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Sukkot Reflections on Homeless Youth without Shelter

I live in the Midwood section of Brooklyn, and it's all abuzz for Sukkot. People had already begun getting ready, buying and building their Sukkot, temporary dwellings, while I was still getting ready for Rosh Hashanah.

This holiday, and what I am seeing going on around me, brings to mind why I became a part of Shelter of Peace, “Sukkat Shalom.”

Shelter of Peace is also a prominent subject in the daily prayer Hashkiveinu, which I recite every night at bedtime, as well as with my CBST family every Friday night at Shabbat services. The words, “Help us lie down, Adonai our G-D, in peace, and let us raise again, our Sovereign, to life. Spread over us the shelter of peace” are enormously powerful. There is no guarantee, and so this is where I have to muster all of my faith that it will be so the next day, and the next, and so on.

Getting back to the holiday of Sukkot, As Rabbi Lawrence A. Hoffman, PhD. writes, "The simple joy of sitting in a sukkah and consume festive meals in the ambiance of nature's fullness is a perfect antidote to the harried lives we normally pursue. Whether in our nightly prayers or in the temporary booth we call sukkah, we are invited to pause for inner reflection and outer quietude." Yes, we should, and WE can. And while we are, hopefully, doing so, there are
children who are homeless living in the parks, on subways, on the streets of our city, or surfing from sofa to sofa. They don't even have a temporary "shelter of peace". Their daily lives are not harried, they are harrowing!

Rabbi Hoffman goes on to remind us that the words of Hashkiveinu are half of the story. "But as we have seen, that is only half the image of Hashkiveinu — and half the image also of the sukkah. Like it or not, “Lie us down in peace” becomes “Raise us up to life.” If “Lie us down in peace” addresses the real nighttimes we endure, then “Raise us up to life” speaks to the real daytimes we confront. A nightly wish for peace is fine, but when morning dawns, we awaken to the real world of work and worry. So too, we should not get too comfortable in our sukkah of peace. Like peace itself, the sukkah is deliberately made to be temporary, a feeble structure that cannot last. When Sukkot ends, we face the autumn preamble to the inevitable blast of winter.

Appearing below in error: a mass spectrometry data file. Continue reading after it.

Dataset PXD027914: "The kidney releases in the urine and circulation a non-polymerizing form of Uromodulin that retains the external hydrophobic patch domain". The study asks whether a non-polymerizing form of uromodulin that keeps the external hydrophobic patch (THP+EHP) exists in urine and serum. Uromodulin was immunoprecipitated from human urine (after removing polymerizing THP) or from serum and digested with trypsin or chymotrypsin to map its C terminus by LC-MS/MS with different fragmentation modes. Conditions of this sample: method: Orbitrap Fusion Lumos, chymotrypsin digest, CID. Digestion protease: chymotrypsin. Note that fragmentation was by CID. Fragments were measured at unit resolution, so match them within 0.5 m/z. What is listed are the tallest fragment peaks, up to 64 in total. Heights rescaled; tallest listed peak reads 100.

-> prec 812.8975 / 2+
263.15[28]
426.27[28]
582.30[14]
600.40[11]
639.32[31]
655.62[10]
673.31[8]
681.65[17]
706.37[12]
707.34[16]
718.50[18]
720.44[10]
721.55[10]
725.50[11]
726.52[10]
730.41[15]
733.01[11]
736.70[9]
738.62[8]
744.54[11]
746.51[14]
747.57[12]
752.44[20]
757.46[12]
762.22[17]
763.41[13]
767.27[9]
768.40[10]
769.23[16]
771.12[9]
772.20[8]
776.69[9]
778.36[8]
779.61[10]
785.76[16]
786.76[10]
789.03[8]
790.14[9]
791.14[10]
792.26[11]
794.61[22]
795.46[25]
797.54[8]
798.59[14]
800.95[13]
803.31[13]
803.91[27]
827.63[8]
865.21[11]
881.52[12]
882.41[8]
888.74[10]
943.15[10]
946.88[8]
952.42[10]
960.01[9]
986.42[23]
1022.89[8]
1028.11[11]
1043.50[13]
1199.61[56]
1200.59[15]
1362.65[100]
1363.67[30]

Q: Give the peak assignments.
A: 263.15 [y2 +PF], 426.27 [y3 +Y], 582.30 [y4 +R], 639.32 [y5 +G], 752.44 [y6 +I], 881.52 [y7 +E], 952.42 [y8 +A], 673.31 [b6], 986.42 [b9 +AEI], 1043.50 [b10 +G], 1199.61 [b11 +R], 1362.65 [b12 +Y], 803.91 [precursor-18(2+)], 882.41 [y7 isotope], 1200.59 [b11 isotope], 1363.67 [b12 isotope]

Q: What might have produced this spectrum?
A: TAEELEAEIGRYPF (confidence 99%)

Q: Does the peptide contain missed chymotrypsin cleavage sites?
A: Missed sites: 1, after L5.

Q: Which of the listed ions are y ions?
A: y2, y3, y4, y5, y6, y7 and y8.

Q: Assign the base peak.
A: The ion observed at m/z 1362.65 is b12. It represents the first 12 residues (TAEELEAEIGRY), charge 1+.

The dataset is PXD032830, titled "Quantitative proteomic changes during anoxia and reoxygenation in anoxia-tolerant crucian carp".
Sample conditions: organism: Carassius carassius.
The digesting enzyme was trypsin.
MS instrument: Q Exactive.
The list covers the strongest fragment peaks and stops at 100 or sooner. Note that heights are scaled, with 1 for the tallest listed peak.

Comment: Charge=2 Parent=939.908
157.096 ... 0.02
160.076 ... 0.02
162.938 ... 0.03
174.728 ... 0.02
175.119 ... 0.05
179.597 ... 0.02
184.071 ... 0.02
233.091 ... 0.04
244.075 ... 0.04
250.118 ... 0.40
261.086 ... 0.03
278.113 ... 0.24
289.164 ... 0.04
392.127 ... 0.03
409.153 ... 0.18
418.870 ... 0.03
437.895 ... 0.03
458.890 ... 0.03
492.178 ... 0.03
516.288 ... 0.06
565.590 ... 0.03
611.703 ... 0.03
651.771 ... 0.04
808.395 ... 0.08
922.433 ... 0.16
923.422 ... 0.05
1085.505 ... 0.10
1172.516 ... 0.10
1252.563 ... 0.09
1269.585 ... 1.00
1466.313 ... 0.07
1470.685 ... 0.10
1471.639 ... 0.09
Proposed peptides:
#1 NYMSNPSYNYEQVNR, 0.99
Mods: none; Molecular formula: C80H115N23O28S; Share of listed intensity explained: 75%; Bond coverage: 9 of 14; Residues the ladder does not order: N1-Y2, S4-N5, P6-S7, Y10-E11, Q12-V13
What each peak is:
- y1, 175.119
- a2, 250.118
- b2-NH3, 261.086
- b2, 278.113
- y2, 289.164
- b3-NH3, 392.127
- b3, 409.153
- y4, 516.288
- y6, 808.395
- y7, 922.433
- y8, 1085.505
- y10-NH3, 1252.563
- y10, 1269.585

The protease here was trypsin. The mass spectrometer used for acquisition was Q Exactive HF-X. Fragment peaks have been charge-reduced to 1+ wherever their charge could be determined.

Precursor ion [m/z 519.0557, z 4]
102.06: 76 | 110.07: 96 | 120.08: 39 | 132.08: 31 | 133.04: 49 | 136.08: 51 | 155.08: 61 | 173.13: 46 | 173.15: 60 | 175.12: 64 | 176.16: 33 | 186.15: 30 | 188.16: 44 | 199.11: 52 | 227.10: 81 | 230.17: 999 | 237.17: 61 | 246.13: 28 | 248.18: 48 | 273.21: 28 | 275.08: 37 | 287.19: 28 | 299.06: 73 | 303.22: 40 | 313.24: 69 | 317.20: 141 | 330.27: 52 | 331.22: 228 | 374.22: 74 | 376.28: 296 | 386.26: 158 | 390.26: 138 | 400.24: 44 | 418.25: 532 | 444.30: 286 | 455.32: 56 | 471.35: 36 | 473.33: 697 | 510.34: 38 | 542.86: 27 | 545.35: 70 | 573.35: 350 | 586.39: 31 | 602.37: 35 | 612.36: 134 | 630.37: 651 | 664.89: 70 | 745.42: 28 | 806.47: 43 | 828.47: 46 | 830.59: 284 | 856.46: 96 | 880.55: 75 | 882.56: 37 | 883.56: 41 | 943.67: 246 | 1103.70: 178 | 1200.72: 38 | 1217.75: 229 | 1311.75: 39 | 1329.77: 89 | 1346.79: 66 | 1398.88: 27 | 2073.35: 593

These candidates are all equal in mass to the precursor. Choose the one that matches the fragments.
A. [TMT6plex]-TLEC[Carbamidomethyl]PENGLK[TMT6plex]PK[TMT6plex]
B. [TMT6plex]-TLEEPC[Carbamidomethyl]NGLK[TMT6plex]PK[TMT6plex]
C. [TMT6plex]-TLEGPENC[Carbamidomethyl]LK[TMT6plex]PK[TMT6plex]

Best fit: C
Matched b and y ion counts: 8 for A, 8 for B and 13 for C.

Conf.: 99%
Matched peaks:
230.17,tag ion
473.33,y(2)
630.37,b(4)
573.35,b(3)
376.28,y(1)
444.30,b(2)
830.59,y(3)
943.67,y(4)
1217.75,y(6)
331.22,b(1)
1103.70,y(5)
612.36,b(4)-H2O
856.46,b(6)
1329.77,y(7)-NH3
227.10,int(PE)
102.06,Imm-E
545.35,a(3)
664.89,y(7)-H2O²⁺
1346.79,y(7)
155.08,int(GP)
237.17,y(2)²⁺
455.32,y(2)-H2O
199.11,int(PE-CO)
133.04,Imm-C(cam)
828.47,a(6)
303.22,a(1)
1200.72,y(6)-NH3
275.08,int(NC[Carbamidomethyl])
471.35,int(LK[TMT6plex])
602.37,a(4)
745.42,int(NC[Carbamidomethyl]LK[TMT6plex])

Sounds ominous for us. The symbolism of winter is a powerful one, and I pray I will consider it's meaning in my own life. Then I Imagine a homeless youngster. homeless, without even a feeble structure meant to last 'as long as a week.'

In my work with Shelter of Peace I have become very well aware that every night in NYC, there are 1800 young LGBT kids who are homeless. All things being the same, I am able to sleep in comfort of my own bed, bathe in the morning, and sustain myself with food. The 1800 homeless youth are not. Would that they knew the Hashkiveinu, how
could these homeless kids muster the faith to believe?

Until every single homeless child has a shelter bed in a safe place, their real world is hard for us to imagine. It is another day of, "where do I bathe, what will I have to eat, how will I stay warm and where will I sleep? Will I be arrested if I jump a turnstile so I can ride the subway to have a warm place to sleep, will I be able to sleep at all despite my fear that whatever I own might be stolen, or that my life might be taken?"

How can we allow this to go on? Yet we do. Part of the purpose of daily prayer is to remind us, daily, that we have to take responsibility, for ourselves and for others.

WE ARE ALL G-DS children and we must protect those who are the most marginalized, who have no voice, who aren't even visible as we walk right by them.

As I enjoy the loveliness of Sukkot, I pray that each and every homeless child will soon have their own shelter, their own Sukkat shalom, and I will continue to work together with CBST, Koleinu's LGBT Rights Action Team, and our urgently important initiative, Shelter of Peace.

Chag Succot Sameach!

Bruce Pachter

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